Highways and Byways in Sussex - online book

An illustrated appreciation, of the most interesting districts in Sussex.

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similar) is still unimproved : " One would think that St. Paul's Cathedral had come to Brighton and pupped." Cobbett in his rough and homely way also said something to the point about the Prince's pleasure-house: "Take a square box, the sides of which are three feet and a half, and the height a foot and a half. Take a large Norfolk turnip, cut off the green of the leaves, leave the stalks nine inches long, tie these round with a string three inches from the top, and put the turnip on the middle of the top of the box. Then take four turnips of half the size, treat them in the same way, and put them on the corners of the box. Then take a considerable number of bulbs of the crown-imperial, the narcissus, the hyacinth, the tulip, the crocus, and others; let the leaves of each have sprouted to about an inch, more or less according to the size of the bulb ; put all these, pretty promiscuously, but pretty thickly, on the top of the box. Then stand off and look at your architecture."
To its ordinary museum in the town Brighton has added the collection of stuffed birds made by the late Mr. E. T. Booth, which he housed in a long gallery in the road that leads to the Dyke. Mr. Booth, when he shot a bird in its native haunts, carried away some of its surroundings in order that the taxider­mist might reproduce as far as possible its natural environment. Hence every case has a value that is missing when one sees merely the isolated stuffed bird. In one instance realism has dictated the addition of a clutch of pipit's eggs found on the Bass Rock, in a nest invisible to the spectator. The collec­tion in the Natural History Museum at South Kensington is of course more considerable, and finer, but some of Mr. Booth's cases are certainly superior, and his collection has the special interest of having been made by one man.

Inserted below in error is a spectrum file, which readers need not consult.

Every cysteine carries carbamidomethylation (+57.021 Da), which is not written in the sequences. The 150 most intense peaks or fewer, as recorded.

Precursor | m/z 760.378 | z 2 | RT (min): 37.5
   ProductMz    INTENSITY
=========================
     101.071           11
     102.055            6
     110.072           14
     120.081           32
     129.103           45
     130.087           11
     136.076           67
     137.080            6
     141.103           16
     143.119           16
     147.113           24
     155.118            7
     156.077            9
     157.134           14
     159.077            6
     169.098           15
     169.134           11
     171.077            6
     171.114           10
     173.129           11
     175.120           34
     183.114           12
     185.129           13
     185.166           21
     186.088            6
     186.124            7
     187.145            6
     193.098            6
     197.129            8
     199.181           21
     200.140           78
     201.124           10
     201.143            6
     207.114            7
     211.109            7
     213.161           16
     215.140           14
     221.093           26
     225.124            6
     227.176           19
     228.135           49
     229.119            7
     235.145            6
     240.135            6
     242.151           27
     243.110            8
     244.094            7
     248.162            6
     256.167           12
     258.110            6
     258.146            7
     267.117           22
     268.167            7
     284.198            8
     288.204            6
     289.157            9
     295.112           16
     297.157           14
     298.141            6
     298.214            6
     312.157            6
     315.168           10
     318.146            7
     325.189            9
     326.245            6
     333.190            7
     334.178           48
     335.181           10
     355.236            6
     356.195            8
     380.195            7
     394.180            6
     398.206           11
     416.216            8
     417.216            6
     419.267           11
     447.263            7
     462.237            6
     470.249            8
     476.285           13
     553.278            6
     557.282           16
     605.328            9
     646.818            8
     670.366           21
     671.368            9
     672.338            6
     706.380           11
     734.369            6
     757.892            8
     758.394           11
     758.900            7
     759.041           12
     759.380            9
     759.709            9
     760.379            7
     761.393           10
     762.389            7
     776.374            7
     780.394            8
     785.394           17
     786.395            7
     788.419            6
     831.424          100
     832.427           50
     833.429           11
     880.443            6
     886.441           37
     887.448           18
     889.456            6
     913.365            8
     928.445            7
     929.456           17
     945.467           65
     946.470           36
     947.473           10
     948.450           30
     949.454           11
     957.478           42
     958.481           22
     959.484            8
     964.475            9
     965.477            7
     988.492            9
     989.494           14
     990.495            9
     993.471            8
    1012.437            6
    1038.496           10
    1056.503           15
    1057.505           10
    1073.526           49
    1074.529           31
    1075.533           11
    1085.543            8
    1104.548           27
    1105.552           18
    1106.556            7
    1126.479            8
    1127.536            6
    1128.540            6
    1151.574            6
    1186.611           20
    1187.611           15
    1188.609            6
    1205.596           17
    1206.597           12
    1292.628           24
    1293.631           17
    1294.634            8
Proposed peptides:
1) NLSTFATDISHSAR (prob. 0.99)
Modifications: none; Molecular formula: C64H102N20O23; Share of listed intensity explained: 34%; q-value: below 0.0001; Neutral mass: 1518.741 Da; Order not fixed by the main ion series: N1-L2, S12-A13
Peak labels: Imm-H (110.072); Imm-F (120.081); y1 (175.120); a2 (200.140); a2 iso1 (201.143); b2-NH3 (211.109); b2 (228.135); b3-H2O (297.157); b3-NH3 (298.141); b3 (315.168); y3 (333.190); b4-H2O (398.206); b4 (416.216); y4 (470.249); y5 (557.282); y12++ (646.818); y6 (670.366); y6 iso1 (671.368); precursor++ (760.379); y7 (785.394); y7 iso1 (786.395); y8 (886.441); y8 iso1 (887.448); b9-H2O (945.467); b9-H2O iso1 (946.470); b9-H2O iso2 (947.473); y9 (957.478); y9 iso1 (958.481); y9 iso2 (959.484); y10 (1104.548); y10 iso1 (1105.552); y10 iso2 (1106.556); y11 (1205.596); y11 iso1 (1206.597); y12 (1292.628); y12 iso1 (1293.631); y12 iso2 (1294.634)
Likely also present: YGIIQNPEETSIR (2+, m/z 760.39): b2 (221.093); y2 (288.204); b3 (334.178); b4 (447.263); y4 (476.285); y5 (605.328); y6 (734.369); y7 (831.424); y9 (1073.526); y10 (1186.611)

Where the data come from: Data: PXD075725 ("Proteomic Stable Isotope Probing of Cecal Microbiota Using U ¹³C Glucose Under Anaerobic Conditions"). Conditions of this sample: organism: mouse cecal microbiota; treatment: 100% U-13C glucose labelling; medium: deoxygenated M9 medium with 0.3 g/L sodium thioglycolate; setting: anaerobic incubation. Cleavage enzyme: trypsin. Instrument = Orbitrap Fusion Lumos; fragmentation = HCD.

Brighton has another very interesting possession in the collec­tion of old domestic pottery in the museum : an assemblage (the most entertaining and varied that I know) of jugs and mugs, plates and ornaments, all English, all quaint and characteristic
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